Valentina sighed heavily, feeling a chill that was only partially induced by the cold. Walking up the front steps, she entered the dark, gloomy house, knowing her ever-faithful maid, Salamar, would be waiting for her. She longed for the time her father and mother would return to England. They were traveling the world and she never knew where they were until an occasional letter arrived from some distant country.
Valentina had been living with her grandmother, who had died the night of Valentina's nineteenth birthday. Now Salamar was Valentina's only companion. She had never felt so alone in her life and she hoped fervently that her parents would soon come home or arrange for her to join them.
Forces were already at work that would bring together this daughter of the cold North land and this son of the golden country. The time would come when Valentina would stir Marquis's Spanish blood to the boiling point and their lives would be played out amid the splendor of a golden paradise.
The hauntingly exotic music sounded strangely out of place filtering through the windows of the English cottage. A dark-skinned woman, sitting cross-legged on the faded rug and plucking the strings of the
, watched as her pupil whirled around the floor in a flurry of red silk.
The knowledge that Valentina had far surpassed her teachings made Salamar's dark eyes sparkle with wonder. The young English maiden had a wonderful talent that one rarely found in a dancer. Each movement she made was like poetry. Valentina's waist-length, golden hair swirled around her in a soft curtain of sunlight. Her eyes were such a light color blue that they seemed almost transparent silver. At the moment, those eyes were gleaming with wild abandon and excitement. As Valentina turned and whirled, her well-shaped legs were faintly visible through the filmy material of the costume Salamar had made for her.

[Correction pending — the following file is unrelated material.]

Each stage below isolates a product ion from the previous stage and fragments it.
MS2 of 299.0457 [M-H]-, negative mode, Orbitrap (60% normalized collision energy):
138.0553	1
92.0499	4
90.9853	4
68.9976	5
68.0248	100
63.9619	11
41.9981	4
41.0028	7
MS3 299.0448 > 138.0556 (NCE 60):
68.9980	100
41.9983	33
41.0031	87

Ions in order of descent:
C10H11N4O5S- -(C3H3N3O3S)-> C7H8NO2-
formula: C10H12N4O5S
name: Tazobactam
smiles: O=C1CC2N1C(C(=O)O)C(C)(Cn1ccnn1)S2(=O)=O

Salamar realized for the first time that her charge had grown into a lovely young woman. As she observed Valentina moving her hips so that the beads at her waist made a jingling sound, Salamar wondered why she had not noticed before how beautiful the girl had become.
As Valentina dipped down in a final, graceful curtsy and the last chord of music faded away, Salamar laid her instrument aside and smiled proudly.
"You are magnificent. I have never seen anyone dance as well as you—not even your mother. If you were in a harem, the sultan would make you his favorite, perhaps even his wife."
Valentina's cheeks were flushed with excitement, and she took a deep breath to slow her exhilarated heartbeat. "Do you mean it, Salamar? Am I really that good?"
"Yours is a true gift."
Valentina dropped down on the floor, unfastened the tinkling bangles from her wrist, then handed them to Salamar. "I love dancing, but I will never be as good as Mother was when she danced. She was the best."